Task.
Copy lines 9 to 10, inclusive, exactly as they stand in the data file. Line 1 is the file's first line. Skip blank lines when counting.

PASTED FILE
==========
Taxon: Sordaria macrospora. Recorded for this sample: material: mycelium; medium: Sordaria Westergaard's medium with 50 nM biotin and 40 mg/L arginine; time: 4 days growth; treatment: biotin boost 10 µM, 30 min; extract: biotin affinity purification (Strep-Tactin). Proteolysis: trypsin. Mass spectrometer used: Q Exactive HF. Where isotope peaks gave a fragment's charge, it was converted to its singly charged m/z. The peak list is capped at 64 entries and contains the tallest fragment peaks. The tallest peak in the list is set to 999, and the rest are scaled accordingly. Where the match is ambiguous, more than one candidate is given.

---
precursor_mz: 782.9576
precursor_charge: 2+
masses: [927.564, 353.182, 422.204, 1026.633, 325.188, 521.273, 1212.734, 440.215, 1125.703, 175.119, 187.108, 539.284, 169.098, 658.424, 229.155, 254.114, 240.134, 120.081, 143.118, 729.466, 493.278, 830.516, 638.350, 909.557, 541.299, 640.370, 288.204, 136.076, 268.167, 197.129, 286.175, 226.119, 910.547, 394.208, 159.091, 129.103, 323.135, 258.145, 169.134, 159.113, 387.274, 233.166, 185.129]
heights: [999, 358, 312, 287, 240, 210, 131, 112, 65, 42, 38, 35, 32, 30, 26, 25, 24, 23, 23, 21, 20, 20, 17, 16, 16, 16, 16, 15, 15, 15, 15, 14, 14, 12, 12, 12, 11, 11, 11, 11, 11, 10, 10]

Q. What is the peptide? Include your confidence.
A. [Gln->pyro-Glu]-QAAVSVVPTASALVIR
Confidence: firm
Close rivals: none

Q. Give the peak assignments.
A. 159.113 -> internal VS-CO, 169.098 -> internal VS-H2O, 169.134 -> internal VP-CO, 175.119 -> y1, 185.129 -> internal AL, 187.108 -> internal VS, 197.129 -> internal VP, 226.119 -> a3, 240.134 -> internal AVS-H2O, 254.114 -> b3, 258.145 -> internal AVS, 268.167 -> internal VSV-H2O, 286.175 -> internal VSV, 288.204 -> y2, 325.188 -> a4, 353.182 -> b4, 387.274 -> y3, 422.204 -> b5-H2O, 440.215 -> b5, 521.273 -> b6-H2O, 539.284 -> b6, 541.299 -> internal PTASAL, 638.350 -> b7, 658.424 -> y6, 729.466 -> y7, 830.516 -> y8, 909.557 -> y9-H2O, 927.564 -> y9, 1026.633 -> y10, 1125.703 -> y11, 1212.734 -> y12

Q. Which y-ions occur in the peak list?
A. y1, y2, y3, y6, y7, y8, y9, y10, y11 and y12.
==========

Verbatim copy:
Confidence: firm
Close rivals: none